“Why haven’t you been answering the phone?”

Her eyes welled up.

“Ben, would you like an ice cream?”

“Yeah!” he beamed, completely oblivious to gran’s obvious upset.

She took his hand and led him inside.

“What’s up?” I asked.

“I haven’t seen your granddad in a couple of days, he’s never done that before.”

“Have you phoned the police?” I asked.

“No, should I?”

“Yes, gran, if he’s missing, you should do that.”

“Oh okay. Let me get that ice cream first.”

As we were speaking, I had heard the dog digging. Gran handed the ice cream to Ben and left to get her phone.

“What you digging for, buddy?” I asked, slowing making my way over.

I knelt down beside him, his paws frantically pulling at the soil. The dread returned. Blue cloth was all I saw at first, denim, jeans. Then a slightly dirty black boot.

Ben licked his ice cream.

“I win,” he said.

Apprehensively I clawed at the dirt, slowly but surely uncovering what I hoped was only buried trash.

“I win!” Ben said.

“You haven’t won anything,” I scolded him.

“What have you won, Ben?”

Gran was standing in the garden.

“I made a Frankenstein,” he said.

“That sounds like fun,” gran replied.

“Yeah, do you want to meet him?”

“I’d love to,” she said.

“Gran, I think we better be going.”

“So soon, but what about this Frankenstein?”

She smiled at Ben.

“Yeah!” he demanded.

“Did you phone the police yet, gran?”

“Yes, they are going to call me back.”

We sat in the living room as gran waited for the phone to ring.

“Are you going to show me the Frankenstein?” she asked.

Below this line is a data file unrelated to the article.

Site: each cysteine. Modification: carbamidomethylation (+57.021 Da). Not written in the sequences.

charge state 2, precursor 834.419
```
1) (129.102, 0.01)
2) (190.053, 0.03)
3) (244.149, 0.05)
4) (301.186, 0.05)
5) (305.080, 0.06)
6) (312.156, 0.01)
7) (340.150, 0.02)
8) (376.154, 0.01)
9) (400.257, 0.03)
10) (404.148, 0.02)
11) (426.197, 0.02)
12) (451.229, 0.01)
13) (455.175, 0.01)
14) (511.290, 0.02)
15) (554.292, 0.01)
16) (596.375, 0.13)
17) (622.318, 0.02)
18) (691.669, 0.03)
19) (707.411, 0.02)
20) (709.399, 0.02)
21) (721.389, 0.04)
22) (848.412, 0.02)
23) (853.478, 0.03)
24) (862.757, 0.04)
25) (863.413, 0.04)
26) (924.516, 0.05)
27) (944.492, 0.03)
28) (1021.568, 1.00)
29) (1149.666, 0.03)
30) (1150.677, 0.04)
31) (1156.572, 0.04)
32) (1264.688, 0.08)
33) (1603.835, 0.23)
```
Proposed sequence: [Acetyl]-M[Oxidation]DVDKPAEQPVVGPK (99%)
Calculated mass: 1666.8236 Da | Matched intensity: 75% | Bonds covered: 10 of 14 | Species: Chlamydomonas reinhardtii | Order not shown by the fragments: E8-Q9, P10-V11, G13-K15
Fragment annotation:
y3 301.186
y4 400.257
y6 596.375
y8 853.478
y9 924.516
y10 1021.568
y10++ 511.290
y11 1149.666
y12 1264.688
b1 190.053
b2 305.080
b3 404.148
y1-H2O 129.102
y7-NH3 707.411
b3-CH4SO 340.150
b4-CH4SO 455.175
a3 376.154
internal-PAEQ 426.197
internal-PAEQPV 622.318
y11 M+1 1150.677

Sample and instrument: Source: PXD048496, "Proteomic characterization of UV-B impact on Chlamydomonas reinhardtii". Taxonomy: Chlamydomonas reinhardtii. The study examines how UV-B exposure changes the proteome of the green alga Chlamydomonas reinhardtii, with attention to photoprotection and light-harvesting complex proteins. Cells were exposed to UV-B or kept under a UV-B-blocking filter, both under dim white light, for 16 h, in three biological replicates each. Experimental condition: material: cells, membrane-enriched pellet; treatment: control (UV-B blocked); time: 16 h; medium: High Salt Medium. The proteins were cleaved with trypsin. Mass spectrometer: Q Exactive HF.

“Yeah! He’s in the garden.”

“No!” I said.

“Ben wants to show me the Frankenstein, don’t you?”

“Yuh hu!”

“So, he will.”

I sat in the living room not knowing what to do. Waiting for my gran to scream. It wasn’t my fault. I kept telling myself that. The phone rang. I toned it out. Moments later they returned.

“I promise he was there,” Ben said to her.

“I’m sure he was,” gran said, she was smiling again, “Are you going to answer that?”

I wasn’t.

Gran hobbled by and picked up the land line.

“Hello Peter, your lovely children are with me right now.”

Gran went silent.

“Wonderful, Ted’s with you? No, I don’t know why he would be so dirty. He says it was Ben’s fault? But Ben’s here. You know Ted’s memory’s going. You’re going to bring him back? Wonderful. He would love to see his grandchildren.”

Ben was grinning from ear to ear.

“I win!” he said again.

That was this afternoon, since then I’ve been feeling a bit off. Like there’s no top and bottom to my emotions, like I’m numb. I need some advice. Is it possible to lose your soul?